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Cyclone Tauktae leaves 27 dead, 100 missing in Covid-stricken India

Cyclone Tauktae

The gigantic spinning system known as Cyclone Tauktae is the latest in a series of more violent storms in the Arabian Sea as climate change warms its waters, according to experts. 

On Tuesday, a monster storm smashed into India, killing at least 27 people and leaving almost 100 missing, exacerbating the country’s troubles as it set a new record for coronavirus deaths in 24 hours. 

After the hurricane slammed the Gujarat coast in western India on Monday evening, hundreds of thousands of people were left without power, leaving a trail of death and destruction in its wake. 

Read more: Pakistan to receive more rainfall than usual this year

Winds of up to 130 km/h shattered beachfront windows and knocked down power lines and thousands of trees, preventing access to the affected districts, according to officials. 

“It was pitch black since the power had gone out, and the wind was howling. It was terrifying.” The Indian Navy announced on Tuesday that a support vessel supplying oil rigs that was sunk by eight-metre waves near Mumbai sank, leaving 96 of the 273 personnel on board missing.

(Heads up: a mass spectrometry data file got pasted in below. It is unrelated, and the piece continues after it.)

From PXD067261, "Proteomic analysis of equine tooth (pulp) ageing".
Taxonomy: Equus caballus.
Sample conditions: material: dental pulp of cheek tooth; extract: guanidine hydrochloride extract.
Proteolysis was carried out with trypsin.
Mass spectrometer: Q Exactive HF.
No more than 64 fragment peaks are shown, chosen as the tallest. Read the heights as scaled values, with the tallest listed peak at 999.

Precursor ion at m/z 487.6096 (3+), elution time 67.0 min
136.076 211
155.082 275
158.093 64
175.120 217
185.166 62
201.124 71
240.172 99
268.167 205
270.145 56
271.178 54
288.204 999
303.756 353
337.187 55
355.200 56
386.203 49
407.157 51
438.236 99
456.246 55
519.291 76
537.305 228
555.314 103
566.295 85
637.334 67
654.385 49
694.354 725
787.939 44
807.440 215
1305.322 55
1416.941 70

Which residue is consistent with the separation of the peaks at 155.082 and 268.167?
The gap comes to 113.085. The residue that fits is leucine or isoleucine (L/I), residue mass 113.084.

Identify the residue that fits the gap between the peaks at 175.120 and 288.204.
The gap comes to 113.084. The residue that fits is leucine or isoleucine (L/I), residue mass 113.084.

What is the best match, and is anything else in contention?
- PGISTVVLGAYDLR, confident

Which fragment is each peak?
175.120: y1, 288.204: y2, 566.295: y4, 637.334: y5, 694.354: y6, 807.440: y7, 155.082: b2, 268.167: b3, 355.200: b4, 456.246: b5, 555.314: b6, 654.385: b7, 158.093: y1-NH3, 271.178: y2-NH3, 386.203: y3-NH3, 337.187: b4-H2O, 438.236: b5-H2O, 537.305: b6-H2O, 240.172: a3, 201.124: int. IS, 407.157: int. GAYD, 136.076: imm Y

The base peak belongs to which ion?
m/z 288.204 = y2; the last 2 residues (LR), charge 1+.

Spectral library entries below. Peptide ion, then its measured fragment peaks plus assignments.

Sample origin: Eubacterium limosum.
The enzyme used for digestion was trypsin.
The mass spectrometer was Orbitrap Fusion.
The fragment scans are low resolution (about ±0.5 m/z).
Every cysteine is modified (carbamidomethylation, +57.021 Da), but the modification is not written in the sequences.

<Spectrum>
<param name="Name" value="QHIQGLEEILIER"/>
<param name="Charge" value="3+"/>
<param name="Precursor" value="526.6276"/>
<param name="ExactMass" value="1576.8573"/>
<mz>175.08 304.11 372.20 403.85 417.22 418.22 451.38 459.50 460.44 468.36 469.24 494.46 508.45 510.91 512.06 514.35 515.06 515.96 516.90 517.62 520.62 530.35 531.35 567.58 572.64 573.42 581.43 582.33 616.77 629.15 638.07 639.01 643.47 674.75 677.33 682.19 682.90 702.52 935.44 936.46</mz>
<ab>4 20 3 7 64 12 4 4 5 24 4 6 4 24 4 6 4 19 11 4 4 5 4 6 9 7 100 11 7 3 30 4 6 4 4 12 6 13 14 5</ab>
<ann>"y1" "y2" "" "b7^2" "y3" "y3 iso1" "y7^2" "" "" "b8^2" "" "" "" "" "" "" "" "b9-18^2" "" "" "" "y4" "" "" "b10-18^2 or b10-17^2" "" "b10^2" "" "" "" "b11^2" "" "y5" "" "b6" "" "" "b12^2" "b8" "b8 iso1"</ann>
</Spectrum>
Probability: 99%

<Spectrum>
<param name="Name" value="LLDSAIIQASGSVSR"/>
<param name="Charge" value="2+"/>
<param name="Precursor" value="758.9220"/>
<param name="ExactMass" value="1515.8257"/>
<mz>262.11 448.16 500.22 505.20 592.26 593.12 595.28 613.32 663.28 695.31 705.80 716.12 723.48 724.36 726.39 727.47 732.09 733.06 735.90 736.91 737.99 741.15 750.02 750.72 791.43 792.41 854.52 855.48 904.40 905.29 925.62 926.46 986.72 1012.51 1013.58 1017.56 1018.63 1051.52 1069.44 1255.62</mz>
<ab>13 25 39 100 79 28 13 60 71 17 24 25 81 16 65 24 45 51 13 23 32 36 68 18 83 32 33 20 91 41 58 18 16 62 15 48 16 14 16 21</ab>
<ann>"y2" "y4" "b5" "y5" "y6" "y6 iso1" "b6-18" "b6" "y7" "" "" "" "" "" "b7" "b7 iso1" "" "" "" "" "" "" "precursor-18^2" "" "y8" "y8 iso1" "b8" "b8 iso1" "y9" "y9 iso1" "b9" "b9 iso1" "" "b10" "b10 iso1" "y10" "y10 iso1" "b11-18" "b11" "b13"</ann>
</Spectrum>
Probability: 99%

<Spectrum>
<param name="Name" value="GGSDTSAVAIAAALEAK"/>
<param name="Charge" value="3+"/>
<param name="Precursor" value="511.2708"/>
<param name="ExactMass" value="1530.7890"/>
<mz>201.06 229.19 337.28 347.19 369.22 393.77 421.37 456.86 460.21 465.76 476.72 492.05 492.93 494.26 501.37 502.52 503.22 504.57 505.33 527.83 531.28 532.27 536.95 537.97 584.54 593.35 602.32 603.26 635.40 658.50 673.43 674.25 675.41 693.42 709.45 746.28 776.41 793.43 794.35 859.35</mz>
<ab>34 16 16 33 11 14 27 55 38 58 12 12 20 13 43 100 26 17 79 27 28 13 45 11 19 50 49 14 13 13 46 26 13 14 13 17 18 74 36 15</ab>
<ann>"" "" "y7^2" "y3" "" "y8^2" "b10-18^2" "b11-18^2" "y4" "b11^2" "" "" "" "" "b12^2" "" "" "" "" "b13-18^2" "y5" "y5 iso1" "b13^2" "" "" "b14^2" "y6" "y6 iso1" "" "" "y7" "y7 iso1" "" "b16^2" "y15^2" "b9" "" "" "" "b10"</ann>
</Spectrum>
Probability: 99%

177 people were rescued, according to the defence ministry, with warships trying to save the rest of the crew in “very tough sea circumstances.” 

Navy helicopters, on the other hand, were able to rescue all 137 passengers trapped aboard another barge that had also lost its anchor and had run aground. A second barge and an oil rig were also stranded. 

A kid was crushed by a collapsing wall, an 80-year-old woman was murdered by a falling pole, and a teenage girl was murdered by a failing roof, bringing the total death toll to 27. 

Over 16,500 homes were damaged, 40,000 trees were damaged, and 2,400 villages were left without electricity. 

Despite the fact that Cyclone Tauktae was one of the most powerful in decades, better forecasting than in prior disasters resulted in 200,000 people being evacuated from their houses. 

“The last three days of planning have paid off. Vijay Rupani, Gujarat’s state chief minister, claimed, “We have managed to minimize human casualties.” 

As the storm moved inland, it weakened slightly but continued to dump heavy rainfall and gale-force gusts. 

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